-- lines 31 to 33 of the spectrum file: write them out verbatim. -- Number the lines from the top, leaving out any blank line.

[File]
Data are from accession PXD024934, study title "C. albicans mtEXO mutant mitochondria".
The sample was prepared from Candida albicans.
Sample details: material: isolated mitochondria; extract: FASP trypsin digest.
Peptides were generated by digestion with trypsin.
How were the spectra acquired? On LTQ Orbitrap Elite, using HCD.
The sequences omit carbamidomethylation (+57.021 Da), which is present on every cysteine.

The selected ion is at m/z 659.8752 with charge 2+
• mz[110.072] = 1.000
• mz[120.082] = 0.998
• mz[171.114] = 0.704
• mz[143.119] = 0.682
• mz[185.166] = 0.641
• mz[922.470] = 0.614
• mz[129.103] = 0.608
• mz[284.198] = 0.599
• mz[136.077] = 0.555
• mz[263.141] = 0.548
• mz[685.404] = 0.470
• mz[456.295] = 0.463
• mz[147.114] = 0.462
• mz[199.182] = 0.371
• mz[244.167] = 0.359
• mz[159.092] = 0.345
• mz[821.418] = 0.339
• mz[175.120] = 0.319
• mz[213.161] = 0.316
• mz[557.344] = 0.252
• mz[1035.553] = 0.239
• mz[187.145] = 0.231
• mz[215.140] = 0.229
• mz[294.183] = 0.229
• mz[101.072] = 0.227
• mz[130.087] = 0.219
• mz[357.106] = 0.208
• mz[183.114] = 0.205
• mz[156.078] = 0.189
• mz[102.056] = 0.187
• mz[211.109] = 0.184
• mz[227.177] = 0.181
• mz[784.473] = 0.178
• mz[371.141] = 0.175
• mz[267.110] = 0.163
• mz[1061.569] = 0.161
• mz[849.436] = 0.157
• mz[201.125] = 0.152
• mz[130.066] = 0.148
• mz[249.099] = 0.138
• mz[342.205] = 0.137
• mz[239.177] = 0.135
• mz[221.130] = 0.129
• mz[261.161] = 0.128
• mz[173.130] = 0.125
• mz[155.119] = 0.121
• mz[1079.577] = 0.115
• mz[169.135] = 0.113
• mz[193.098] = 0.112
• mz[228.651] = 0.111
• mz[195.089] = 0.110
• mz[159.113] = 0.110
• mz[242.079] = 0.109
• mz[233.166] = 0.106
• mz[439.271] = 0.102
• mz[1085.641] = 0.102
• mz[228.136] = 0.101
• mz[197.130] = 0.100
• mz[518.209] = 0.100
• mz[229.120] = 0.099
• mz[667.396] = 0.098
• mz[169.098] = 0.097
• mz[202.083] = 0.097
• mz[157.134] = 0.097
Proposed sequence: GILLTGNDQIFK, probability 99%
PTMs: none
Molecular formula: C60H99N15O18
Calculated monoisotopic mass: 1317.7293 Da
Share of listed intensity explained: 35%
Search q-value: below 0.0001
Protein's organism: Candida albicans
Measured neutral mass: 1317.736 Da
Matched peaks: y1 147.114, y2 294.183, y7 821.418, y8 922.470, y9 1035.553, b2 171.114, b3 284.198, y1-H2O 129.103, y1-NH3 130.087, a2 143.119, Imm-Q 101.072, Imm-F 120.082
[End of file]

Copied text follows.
• mz[294.183] = 0.229
• mz[101.072] = 0.227
• mz[130.087] = 0.219